Acknowledging that the lifestyle of a truck driver makes meeting health and wellness goals challenging, Schneider National has instituted a number of initiatives designed to mitigate the impact of the various wellness challenges (long periods sitting, truck stop diet, shift work, being away from home for extended periods of time, etc). Schneider National reports that its health and wellness initiatives have had a pos- itive impact on the company’s bottom line. Sleep Apnea Initiative. In an effort to reduce the risks associated with sleep apnea, Schneider National initiated a program to identify and treat drivers suffering from sleep apnea. An initial cohort of 339 drivers deemed positive for sleep apnea were tested. The one-night study in a sleep malady clinic, conducted with a third-party vendor and paid for by Schneider National, resulted in the diagnosis of drivers with sleep apnea who were sent home with a Continuous Positive Airway Pressure (CPAP) machine. After treatment with a CPAP for 1 year, Schneider National experienced a $538 per driver per month health care savings among the cohort and a 55% greater retention rate among participating drivers than the fleet as a whole. Based on the success of this initial test, Schneider National now pays for all sleep malady testing and CPAP costs for drivers at risk for and diagnosed with sleep apnea. The driver is followed for 30 days post-CPAP intervention to trou- bleshoot any specific issues to assist the driver in getting used to the CPAP treatment. Quarterly follow-up with the driver is done to ensure long-term compliance with the sleep apnea intervention. Ergonomic Improvements in Seating. Truck drivers spend a significant portion of their time in the cab of the truck, specifically in the seat, while driving. Therefore, seat comfort is an issue for commercial drivers who may experi- ence back, head, or shoulder pain as a result of poor seat design or use, combined with the constant vibration from the road. Schneider National wanted to find a way to promote more in-cab comfort for their drivers, believing that it would promote driver satisfaction as well as safety. Schneider National’s solution to the driver seat comfort issue was to invest in a system that works with existing cab and seat ergonomics to provide drivers with the ability to adjust seats and steering wheel for maximum comfort and safety. With the seat and steering wheel customized to each driver’s build and specific needs, Schneider National believes that drivers feel better, perform better, and are less fatigued. In the first year of its implementation at Schneider National, performance metrics calculated included lost time injuries, driver discomfort, and workers’ compensation claims. Schneider National’s results with the ergonomic seating showed a significant decrease in lost time injuries, workers’ compensation injuries, and improved driver dis- comfort complaints by 47%. Schneider National officials comment that while driver sat- isfaction and comfort were the primary drivers of the seat sys- tem, there has been a demonstrated return-on-investment (ROI) as a result of system implementation. Disease Management and Health Coaches. Under the direction of and in conjunction with a full-time Occupational Health medical team and Benefit Administration, Schneider National has several disease management and health coaches who work with the drivers on a regular basis. Areas of focus include cardiac health, diabetes, asthma, chronic obstructive pulmonary disease and congestive heart failure. Schneider National’s focus is on education and prevention, believing that educated drivers will be safer, more productive, and more invested in their overall health and wellness. Overall Program Effectiveness. In an attempt to meas- ure the impact of its various health and wellness initiatives, Schneider National undertook a study to review health care claims costs pre- and post-wellness program interventions. Through July 2005, Schneider National was able to hold claims costs to a single-digit percentage increase from the previous year, which is relatively low compared with indus- try norms. Schneider National cites as a key to the success of its various health and wellness initiatives the education and inte- gration of the programs across the organization from drivers to management. Additionally, with its corporate focus on the health and wellness of drivers as a cornerstone of the com- pany’s success, Schneider National believes that its programs must address a reduction in accidents and the risk of injury to the driver. All these efforts, when used in an integrative model approach, have led to health and safety benefits for the organization. 4.2 Case Study: Trucks, Inc. Based in Jackson, Georgia, Trucks, Inc., is a regional truck- load carrier with hundreds of drivers, operating 300 tractors, primarily in Georgia, Florida, Alabama, and South Carolina. Personal Approach to Health and Wellness. Trucks, Inc., officials believe their personal approach with their driv- ers is a key to the company’s success and this approach includes a health and wellness program. With a self-funded health insurance program, the safety department has done considerable research to correlate their drivers’ physical and emotional well-being to safety performance. Believing firmly in the connection between driver health and wellness and driving safety, the company provides drivers with health and 41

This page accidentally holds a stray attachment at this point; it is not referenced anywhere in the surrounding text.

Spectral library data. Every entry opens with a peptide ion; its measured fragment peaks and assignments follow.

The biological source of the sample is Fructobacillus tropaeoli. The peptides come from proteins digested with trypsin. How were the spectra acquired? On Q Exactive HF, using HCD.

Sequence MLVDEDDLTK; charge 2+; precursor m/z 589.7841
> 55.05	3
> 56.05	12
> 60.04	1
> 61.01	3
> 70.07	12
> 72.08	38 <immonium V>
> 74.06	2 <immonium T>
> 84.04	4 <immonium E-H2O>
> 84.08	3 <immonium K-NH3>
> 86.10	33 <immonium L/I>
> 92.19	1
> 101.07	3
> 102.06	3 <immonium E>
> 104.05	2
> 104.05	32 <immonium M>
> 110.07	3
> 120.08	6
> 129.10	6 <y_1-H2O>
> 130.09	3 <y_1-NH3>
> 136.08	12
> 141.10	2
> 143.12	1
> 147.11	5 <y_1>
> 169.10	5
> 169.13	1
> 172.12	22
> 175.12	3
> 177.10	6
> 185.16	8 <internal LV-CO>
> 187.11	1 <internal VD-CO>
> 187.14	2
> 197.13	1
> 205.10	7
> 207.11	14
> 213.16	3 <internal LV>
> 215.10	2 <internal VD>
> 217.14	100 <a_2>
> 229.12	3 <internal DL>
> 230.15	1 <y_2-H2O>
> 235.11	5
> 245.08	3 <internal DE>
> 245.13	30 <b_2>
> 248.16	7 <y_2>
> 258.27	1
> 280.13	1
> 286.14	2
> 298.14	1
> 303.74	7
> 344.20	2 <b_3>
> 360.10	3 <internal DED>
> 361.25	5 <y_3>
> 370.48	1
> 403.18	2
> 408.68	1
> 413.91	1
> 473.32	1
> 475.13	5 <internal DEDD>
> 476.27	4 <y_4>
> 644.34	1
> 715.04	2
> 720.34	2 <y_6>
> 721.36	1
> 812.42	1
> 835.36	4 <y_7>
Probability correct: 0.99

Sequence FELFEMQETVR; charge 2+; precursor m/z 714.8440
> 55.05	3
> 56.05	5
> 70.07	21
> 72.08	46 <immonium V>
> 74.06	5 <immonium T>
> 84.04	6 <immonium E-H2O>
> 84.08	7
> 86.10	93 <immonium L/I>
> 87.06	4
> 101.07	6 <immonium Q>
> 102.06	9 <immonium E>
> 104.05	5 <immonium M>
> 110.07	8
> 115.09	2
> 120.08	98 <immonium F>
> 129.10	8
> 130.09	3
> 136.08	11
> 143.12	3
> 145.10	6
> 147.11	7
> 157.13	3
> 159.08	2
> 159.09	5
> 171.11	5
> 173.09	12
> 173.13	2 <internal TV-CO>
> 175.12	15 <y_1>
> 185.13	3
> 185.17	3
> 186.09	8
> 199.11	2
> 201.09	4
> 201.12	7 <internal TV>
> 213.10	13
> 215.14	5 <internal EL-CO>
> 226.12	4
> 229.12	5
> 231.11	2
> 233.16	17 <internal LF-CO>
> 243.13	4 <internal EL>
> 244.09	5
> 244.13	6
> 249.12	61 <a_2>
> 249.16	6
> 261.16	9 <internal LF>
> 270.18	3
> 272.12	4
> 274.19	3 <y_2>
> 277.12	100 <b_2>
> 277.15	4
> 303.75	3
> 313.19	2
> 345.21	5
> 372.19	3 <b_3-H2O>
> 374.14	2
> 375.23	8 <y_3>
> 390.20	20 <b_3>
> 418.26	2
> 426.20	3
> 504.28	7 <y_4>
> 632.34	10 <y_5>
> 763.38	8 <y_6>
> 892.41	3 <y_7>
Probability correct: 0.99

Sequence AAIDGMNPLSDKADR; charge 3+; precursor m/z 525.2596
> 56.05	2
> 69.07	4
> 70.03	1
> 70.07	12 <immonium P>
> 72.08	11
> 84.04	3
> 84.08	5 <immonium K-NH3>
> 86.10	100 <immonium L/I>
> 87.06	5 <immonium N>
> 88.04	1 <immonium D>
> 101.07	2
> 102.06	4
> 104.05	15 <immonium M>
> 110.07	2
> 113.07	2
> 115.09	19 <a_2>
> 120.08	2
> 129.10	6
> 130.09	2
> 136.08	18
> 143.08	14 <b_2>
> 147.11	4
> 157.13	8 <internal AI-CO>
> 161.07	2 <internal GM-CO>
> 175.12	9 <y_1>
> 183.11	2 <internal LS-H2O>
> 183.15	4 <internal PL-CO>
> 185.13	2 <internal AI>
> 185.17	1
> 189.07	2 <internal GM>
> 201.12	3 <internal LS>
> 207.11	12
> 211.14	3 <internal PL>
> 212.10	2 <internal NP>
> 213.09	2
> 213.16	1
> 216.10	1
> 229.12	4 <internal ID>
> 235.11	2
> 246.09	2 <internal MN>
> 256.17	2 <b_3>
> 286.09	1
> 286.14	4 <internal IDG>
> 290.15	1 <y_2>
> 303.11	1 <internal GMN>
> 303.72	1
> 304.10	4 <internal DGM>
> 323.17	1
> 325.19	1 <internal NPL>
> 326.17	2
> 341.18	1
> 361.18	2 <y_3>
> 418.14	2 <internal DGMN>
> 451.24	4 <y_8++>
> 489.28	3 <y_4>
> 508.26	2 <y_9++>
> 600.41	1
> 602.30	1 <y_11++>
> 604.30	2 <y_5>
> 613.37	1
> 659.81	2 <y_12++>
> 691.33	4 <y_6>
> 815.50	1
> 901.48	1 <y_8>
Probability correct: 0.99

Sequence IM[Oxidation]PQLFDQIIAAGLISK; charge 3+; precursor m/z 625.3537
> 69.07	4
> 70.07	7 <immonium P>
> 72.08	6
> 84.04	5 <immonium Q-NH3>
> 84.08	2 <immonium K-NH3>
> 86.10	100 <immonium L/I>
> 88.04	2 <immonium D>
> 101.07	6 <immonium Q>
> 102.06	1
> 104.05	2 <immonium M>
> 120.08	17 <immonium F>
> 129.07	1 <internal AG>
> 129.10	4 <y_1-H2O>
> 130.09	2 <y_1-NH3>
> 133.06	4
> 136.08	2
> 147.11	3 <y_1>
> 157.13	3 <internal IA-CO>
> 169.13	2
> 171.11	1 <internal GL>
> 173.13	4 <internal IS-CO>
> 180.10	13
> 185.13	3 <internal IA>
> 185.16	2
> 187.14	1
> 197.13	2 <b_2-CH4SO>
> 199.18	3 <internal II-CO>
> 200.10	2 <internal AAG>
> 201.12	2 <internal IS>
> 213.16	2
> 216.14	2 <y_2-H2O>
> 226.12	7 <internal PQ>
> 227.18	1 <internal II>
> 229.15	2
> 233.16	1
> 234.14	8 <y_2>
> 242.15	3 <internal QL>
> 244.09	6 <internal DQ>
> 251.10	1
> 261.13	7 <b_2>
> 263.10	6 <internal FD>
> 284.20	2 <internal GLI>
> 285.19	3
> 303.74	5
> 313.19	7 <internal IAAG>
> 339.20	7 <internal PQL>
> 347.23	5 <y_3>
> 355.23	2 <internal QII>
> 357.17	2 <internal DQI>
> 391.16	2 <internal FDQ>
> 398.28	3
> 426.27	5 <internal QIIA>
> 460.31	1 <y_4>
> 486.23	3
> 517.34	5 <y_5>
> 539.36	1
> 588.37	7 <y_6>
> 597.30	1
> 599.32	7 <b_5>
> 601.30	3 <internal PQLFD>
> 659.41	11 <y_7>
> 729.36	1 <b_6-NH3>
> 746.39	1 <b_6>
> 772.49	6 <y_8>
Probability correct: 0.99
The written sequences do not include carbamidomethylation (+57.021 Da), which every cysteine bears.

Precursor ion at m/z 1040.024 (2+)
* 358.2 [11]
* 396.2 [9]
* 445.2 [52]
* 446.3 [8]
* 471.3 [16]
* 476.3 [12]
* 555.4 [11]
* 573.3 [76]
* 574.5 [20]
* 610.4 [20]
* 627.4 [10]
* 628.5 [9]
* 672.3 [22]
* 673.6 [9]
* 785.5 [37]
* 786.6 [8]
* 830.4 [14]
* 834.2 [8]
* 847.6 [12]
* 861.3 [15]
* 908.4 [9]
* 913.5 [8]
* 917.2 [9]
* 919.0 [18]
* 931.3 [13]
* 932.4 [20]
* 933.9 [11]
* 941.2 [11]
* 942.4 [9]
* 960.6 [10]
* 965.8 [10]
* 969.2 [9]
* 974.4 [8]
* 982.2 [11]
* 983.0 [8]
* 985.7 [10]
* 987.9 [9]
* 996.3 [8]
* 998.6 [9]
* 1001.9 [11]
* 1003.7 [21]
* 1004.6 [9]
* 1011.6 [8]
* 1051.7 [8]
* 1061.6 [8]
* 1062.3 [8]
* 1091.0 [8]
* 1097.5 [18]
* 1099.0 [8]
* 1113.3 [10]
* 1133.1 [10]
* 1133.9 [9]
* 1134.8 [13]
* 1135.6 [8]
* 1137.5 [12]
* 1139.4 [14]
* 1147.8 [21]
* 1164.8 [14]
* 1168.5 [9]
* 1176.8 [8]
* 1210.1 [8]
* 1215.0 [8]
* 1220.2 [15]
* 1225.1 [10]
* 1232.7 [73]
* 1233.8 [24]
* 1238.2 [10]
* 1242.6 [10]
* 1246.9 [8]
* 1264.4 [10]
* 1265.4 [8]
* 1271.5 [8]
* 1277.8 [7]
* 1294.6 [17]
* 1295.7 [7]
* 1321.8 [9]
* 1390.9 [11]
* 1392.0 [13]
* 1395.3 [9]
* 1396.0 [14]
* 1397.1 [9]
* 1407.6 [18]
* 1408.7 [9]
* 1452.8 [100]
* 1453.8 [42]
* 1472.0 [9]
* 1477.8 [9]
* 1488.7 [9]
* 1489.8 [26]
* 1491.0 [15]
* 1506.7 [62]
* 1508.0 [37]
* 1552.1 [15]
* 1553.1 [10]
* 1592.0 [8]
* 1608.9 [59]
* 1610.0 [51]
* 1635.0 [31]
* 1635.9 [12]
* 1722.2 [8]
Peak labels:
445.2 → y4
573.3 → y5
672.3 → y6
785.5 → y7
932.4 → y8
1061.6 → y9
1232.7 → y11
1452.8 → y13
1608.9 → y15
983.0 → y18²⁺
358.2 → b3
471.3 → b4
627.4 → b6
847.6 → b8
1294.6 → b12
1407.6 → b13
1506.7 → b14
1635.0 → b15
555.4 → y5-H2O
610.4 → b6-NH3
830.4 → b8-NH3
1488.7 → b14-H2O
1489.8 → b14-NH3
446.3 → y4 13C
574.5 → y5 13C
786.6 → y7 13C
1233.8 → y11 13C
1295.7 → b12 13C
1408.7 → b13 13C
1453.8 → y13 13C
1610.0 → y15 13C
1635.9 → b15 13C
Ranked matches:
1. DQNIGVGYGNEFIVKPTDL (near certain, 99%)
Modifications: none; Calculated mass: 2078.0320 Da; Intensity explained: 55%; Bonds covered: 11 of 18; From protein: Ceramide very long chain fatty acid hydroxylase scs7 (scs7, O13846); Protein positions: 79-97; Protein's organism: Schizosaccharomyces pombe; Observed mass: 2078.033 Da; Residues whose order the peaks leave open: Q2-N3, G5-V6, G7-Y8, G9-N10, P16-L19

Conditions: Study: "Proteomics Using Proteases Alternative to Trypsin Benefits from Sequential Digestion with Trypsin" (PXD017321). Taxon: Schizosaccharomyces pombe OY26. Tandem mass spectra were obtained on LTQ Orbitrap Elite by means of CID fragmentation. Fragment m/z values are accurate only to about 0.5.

wellness education and with the tools necessary to change drivers’ mindset toward adopting a health and wellness lifestyle. Company Officials Train in Health and Wellness. Company safety officials have completed the Gettin’ in Gear training course and they use materials from the course, along with workers’ compensation materials from their insurance provider, to educate drivers on health, wellness, and safety issues. Trucks, Inc., relies on driver testimonials to encour- age other drivers to participate in the health and wellness activities. Healthier lifestyle choices are often the focus of the education provided and specific topics covered have included instruction on nutrition, exercise, and smoking cessation. Annual Physical Examinations. Included in the health and wellness program at Trucks, Inc., is an annual DOT phys- ical exam, for which the company employs a medical doctor and a physician’s assistant to conduct the exams onsite. The physical form used by Trucks, Inc., exceeds the minimum DOT physical requirements in a number of areas. Physical results from all Trucks, Inc., drivers are tracked to identify driver training needs based on resulting diagnoses. Any drivers with borderline physical exam results are rechecked on a more frequent basis. Trucks, Inc., annually checks drivers’ blood work to identify risk factors such as high cholesterol and to check prostate-specific antigen (PSA) levels. The company also provides exercise equipment for drivers, available 24 hr/day at company facilities. Health and Wellness Program Pays Off. Company offi- cials report that the health and wellness program has had a significant ROI. Early diagnosis of health issues has saved Trucks, Inc., more than $250,000 in medical insurance costs. The company reports that thus far the program has led to early identification of two cancer cases, five pre-heart attack conditions, and numerous pre-diabetic conditions. Trucks, Inc., believes that its personal approach with drivers and the care shown in drivers’ health and wellness have paid dividends in terms of driver retention as well. The personnel turnover rate at Trucks, Inc., is under 30%, com- pared with industry averages in the truckload sector of more than 100%. The company has also been recognized by the Georgia Motor Trucking Association for its safety perform- ance (which Trucks, Inc., believes is closely related to driver health and wellness) for the last 11 years. 4.3 Case Study: JB Hunt, Inc. JB Hunt, Inc., one of the nation’s largest truckload carri- ers, is headquartered in Lowell, Arkansas. Driver Medical Examinations. JB Hunt uses a third- party provider for comprehensive DOT medical examina- tions and early health risk identification of its drivers. The medical exam includes cardiovascular testing, a thorough musculoskeletal evaluation performed by a physical therapist, and job-specific testing to determine abilities to perform job tasks. Once complete, the DOT medical examination is entered into a web-based application so that all data are maintained electronically. Statistical analyses can be performed on all data fields of the DOT exam and trend analyses are conducted regularly. These analyses allow JB Hunt to focus wellness initiatives on specific health risks and allow for health and wellness programs to be more effective. Health Coaching. JB Hunt provides health coaches to individual drivers. Drivers who are determined to have health risks such as hypertension and diabetes are given information that will assist them in initiating a relationship with a health coach who can assist in making lifestyle changes and create accountability. Health Program Results Favorable. JB Hunt has seen many significant results due to the use of health coaches and the electronic tracking of DOT medical examination findings. There has been a reduction in the number of workers’ com- pensation claims and costs, a reduction of claims due to serious musculoskeletal injuries, a reduction in workers’ compensation claims within 90 days of hire, a reduction in accident rates, and a decrease in driver turnover. 4.4 Case Study: Waste Management, Inc. Waste Management, Inc., (WM) is one of the nation’s largest short-haul trucking companies, employing more than 30,000 drivers, about half of whom hold CDLs and drive trash and garbage hauler trucks. Assessing Company Health-Related Costs. In 2002, WM’s health-related costs were high and increasing rapidly. After successes with a Mission to Zero (M2Z) safety program, WM embarked on an effort to address excessive health care costs. Guided by management information produced out of an integrated human capital management data warehouse, WM established a human capital management (HCM) approach to addressing its health and disability challenges and achieving cost savings through focused programs and policy changes. WM’s approach yielded a management infra- structure that supports more comprehensive efforts to man- age human capital in the future. WM admits it takes patience and leadership to follow the road map they identified for itself in controlling health, safety, and job performance risks and 42